95 miles northwest of Portland, the Northwest’s biggest river, the Columbia, meets the massive Pacific Ocean. When you imagine the millions of salmon that historically swam up this river (some of them destined to travel over 900 miles east and over a mile high to spawn in tiny Idaho creeks), you realize it was inevitable that a fishing town would spring up here. Nowadays, the canneries have given way to kayak and gift shops, restaurants, and a gorgeous waterfront hotel.
These pleasures are best enjoyed summer through fall. Founded over 200 years ago, Astoria has seen boom and bust and is loaded with character—and characters. This old town’s Victorian mansions, hip restaurants, and a long wharf have lent it the nickname “Little San Francisco.” Fly into Astoria Regional Airport, just minutes from town, and experience it for yourself.
Astoria Regional Airport (AST) is in the northwestern corner of Oregon, just south of the Columbia River, which forms the border between Oregon and Washington. Astoria is a short hop from either Portland or Seattle. From the southeast, a heading of 274° from the Battle Ground VORTAC (116.6 MHz) will take you directly to AST. South of Portland, contact Portland Approach on 118.1 MHz; north of Portland, contact Portland Approach on 124.35 MHz. Don’t enter the Portland Class C airspace unless you’ve established two-way radio contact with ATC. Approaches from the Seattle area are straightforward as well, as long as you remain clear of the MOAs and Restricted Areas just east of Olympia Regional (OLM). Approach and Departure services are provided by Seattle Center at 124.2 MHz.
As you approach Astoria, use caution for four towers east of the field that are scattered around the city and rise to as high as 752 feet MSL. The untowered Astoria airport has a pair of runways that intersect toward the northwest. Make position reports on 122.8 MHz, watch for traffic, and be sure you’re lined up on the correct runway. Watch for intersecting takeoffs or landings. There’s an ILS approach to Runway 26, a VOR approach to Runway 8, and RNAV (GPS) approaches to both 26 and 8. Departure procedures will have you turning west, away from the aforementioned towers. The Port of Astoria, adjacent to Taxiway Bravo, provides both self- and full-serve 100LL, plus full-serve Jet-A. Overnight tiedowns are $5 and a courtesy car is available on a first-come, first-served basis. It needs to be returned before 5 p.m. the same day. Hertz rental cars are available on the field, call 503-325-6500, FBO open daily 8 a.m.–5 p.m., 503-861-1222, //www.portofastoria.com/Pilot_Information.aspx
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In December 1805, the Lewis & Clark Expedition landed near present-day Astoria and built a small fort to the south, along the Lewis and Clark River (then called the Netul River). Fort Clatsop, as they called it after the local people, would be their shelter for the winter. But incessant rain poured nearly nonstop misery on the group, and they were happy to leave the following spring.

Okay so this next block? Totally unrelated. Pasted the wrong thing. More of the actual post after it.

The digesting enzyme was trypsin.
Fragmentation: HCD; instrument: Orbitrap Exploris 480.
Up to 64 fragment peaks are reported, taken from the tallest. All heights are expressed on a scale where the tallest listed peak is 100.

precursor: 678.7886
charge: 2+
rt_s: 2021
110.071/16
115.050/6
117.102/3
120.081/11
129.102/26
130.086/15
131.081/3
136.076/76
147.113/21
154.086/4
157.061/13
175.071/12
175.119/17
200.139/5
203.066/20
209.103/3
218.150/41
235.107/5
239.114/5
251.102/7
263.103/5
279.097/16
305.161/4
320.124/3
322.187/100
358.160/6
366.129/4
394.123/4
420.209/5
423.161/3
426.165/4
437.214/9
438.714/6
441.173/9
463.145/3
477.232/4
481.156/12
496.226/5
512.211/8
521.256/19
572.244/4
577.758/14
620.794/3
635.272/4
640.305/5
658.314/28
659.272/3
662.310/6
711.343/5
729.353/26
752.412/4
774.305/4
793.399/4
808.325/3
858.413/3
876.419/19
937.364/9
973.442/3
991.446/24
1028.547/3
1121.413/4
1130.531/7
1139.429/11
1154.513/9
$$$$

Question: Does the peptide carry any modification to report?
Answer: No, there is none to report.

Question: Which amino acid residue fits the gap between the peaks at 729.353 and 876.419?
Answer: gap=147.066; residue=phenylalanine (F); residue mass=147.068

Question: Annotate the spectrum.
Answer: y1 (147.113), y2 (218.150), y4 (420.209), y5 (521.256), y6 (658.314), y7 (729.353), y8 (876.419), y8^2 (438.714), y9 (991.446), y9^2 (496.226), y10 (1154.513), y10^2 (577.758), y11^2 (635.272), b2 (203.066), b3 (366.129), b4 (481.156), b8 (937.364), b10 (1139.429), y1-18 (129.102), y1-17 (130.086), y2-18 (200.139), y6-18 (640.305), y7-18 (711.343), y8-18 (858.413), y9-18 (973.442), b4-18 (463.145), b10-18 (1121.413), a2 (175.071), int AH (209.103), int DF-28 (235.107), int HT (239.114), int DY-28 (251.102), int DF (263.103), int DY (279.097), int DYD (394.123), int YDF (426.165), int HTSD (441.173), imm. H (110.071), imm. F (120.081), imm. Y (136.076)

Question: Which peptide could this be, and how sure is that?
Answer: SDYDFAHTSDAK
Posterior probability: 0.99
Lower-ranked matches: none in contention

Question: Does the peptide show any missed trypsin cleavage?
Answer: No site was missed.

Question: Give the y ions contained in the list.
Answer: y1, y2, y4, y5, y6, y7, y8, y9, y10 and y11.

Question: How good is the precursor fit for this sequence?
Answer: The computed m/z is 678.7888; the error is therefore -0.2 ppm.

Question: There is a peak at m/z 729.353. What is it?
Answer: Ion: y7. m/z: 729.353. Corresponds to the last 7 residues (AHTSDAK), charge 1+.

Just five years later and with encouragement from Thomas Jefferson, wealthy fur merchant John Jacob Astor financed overland and overseas expeditions to build a fur-trading settlement on the Pacific Coast. Over a three-year period, separate groups of mixed Americans, French, and Scottish Canadians set out for the coast. The idea, audacious for its time, was to create an outpost from which to circumnavigate between China, Europe, and the eastern U.S., to take advantage of the rage for otter pelts. For both the land and sea expeditions, every hardship from weather to Indians to disease seemed to target the men, and about half died. Fort Astoria was built in 1811 at the mouth of the Columbia River and later helped establish American claims during the Oregon boundary dispute with European countries, but the grand master plans never came to fruition.
In the early 1830s, Astor invited prominent author Washington Irving to stay with him and write a novel about the Pacific Fur Company. Astoria, published in 1835, was widely read and implanted the area’s importance in the minds of many Americans. In 1847, Astoria received the first U.S. Post Office west of the Rockies. Immigrants, particularly from Finland and China, flocked to Astoria in the late 1800s. The Finns, mostly fishermen, and the Chinese, who mostly worked in the canneries, altered the area’s history soon thereafter.
Around 1876, disputes about fish prices began between fishermen and wealthy cannery owners, and the fishermen went on strike. In 1880 the fishermen formed the Columbia River Fishermen’s Protective Union. During another strike in 1896, two fishermen were shot and more violence seemed ready to break out. The Oregon National Guard was called in to break the strike. After this, about 200 mostly Finnish fishermen pooled their cash and formed the Union Fisherman’s Cooperative Packing Company. Soon, it was Astoria’s largest canning company, and remained a fishermen-owned business into the 1940s.
Astoria became a major port, with goods shipped on barges inland as far as Lewiston, Idaho. The Burlington Northern and Santa Fe Railway brought goods from across the continent for export. In 1966, the Astoria-Megler Bridge across the Columbia River connected Oregon and Washington and eliminated the need for ferries. According to the Pacific Northwest Chapter of the National Railway Historical Society, “In 1978, the line to Seaside was abandoned. The bridge over Young’s Bay was decaying, and by the late 1980’s all track west of Astoria had been removed. In the early 1990’s, the Burlington Northern wanted to get rid of the line into Astoria due to high property taxes and little traffic. Astoria wanted the line retained. Therefore, the city obtained the line, and today operates its city streetcar over the line.”